The all-new Di2 components of the new Shimano Dura-Ace R9100 series have been making their way out to pro peloton in fits and spurts over the last few weeks. We’ve seen it pop up in a few different configurations at the  Tour Down Under, and also spotted it on some bikes while European teams have spent the last couple of weeks training in Spain. We had a chance to dig out some components from the spare parts bin in the bowels of Shimano’s service course in Calpe this week and have the real world weights for the electronic Di2 bits to complement the mechanical weights we got at US CX Nats

Now that there are essentially four Dura-Ace groups within the new R9100 series, it’ll take a decent spreadsheet and a bit of adding pieces together to get all of the different possible weight combinations. Here we are going to focus on the Di2 components, so we’ll see what is different than the mechanic items we looked at a week ago. For a comprehensive look at each combination, have a look at our previous coverage, for example when pricing was announced.

The heart of the Di2 drivetrain is the derailleurs. The R9150 rear weighs in at 197g & the front at 101g. That’s an extra 38g & 31g heavier than their mechanical counterparts with the addition of the servo motors.

The matching R9150 shift/brake levers to operate the 160g traditional rim brakes weigh in at 113g a piece. Their construction is identical with the same (mirror-image) internals so no weight differences to be expected from one side Di2 lever to the other.

While the derailleurs add up to and extra 69g over their mechanical counterparts, the pair of Di2 levers save you 144g making even the weight of the 51g internal battery and the few extra grams for the new inline D-Fly wireless unit & internal junction box pretty close to even.

Jumping over to the R9170 components to add in disc brakes, each of the hydraulic Di2 shift/brake levers weighed 158g, adding 45g over the rim brake version. But the new Dura-Ace flat mount disc caliper is just 138g, 22g lighter than the rim brake, not figuring in cable housing/wire or hydraulic oil.

Then you’ll have to factor in the weights for the rotors (not pictured). Weights for new RT900 rotors we’ve seen have been pretty much on par with the previous generation XTR Freeza rotors at 90g for the 140mm version and 14og for the 160mm rotors.

We already got a look at a 629g complete crankset with a semi-compact set of rings installed, but this 142g set of standard road 53/39 rings (without the 4 alloy bolts) can give us an idea of those bare crank arms weighing about 490g.

The other bits left out here – the 213g 11-30 cassette, 64g bottom bracket, and the wiring harness itself will add up to your complete Dura-Ace R9100 series build.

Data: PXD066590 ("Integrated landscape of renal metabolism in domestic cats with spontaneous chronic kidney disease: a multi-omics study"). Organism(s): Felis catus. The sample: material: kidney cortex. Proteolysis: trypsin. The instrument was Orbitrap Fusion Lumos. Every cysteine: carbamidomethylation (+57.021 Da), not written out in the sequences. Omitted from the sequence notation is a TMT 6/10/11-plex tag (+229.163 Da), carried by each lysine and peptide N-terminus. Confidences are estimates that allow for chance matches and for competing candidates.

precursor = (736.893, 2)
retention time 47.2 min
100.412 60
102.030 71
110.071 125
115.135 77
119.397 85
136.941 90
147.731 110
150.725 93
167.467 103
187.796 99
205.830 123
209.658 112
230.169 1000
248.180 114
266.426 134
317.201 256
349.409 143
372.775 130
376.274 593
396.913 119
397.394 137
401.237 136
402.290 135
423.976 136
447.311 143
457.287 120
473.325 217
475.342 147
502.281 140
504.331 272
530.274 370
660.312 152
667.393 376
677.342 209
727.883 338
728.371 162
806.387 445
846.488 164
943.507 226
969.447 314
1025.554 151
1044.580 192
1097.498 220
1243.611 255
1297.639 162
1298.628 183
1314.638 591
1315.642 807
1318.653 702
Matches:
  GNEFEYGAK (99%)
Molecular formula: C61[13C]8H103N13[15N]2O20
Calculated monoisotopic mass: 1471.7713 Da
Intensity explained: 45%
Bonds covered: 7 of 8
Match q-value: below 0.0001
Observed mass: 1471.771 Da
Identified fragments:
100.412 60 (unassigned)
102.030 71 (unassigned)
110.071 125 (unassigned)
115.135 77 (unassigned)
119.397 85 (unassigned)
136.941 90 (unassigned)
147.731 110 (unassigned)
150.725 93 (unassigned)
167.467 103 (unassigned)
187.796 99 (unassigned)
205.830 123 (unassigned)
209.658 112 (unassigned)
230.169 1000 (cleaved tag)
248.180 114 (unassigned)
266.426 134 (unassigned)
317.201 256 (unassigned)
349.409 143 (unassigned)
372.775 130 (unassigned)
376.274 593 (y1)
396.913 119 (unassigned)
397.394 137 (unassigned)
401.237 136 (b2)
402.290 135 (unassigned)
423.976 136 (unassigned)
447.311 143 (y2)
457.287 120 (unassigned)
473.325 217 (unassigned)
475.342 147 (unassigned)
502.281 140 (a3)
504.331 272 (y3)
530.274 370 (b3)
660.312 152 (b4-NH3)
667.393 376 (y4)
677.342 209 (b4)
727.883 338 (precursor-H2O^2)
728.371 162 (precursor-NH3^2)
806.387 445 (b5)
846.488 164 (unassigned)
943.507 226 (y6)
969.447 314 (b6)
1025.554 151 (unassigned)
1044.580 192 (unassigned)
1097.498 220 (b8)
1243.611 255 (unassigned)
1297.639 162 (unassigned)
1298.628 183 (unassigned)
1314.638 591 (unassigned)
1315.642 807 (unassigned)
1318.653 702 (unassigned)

Hop back to the full tech story from our launch coverage of the group back in the summer, full pricing details, close up looks at the power meter crankset and new wheels. Stay tuned for our first ride impressions of the new Di2 version with rim and disc brakes, plus the power meter in the next couple of weeks! &


  1. will on

    Or even better, a Shimano 1x road group, especially at 105 pricepoint. I know you can make it happen with Wolftooth adapters, but let’s get with it Shimano!

    • lop on

      1x road is a gimmick that isn’t going to catch on, but Shimano is burying their head in the sand pretending that the gravel, cyclocross and touring markets don’t want things lke “road”-compatible clutch-type derailleurs and sub-compact cranks. I have no idea when they are going to wake up to this.

    • glenny oc on

      I’ve used the di2 disc and mechanical non group models and the shifting is flawless but I don’t see weight savings just a slight benefit to adjustability.

  2. .: r|b :. on

    The fact that half a year after the announcement the new Di2 parts are only trickling out to the point that even the pros can’t have the full groupset is laughable.

    Just received the new L/R bar top climbing shifters and to be honest they’re no better than my DYI splice job I did with the sprint shifters from the 9050 gen. Theres a plate for it to sit with the curve of the bar better but it’s still designed to use 4 zip ties to secure to bar. C’mon Shimano, Really?

  3. glenny oc on

    Just looking at the caliper weights it looks to me that the weight is a couple of grsms less than my br765 and 805 non group set. I expect more tbh Shimano at these prices. Where are the exotic materials? Pro will be expecting composite and titanium and it’s all available.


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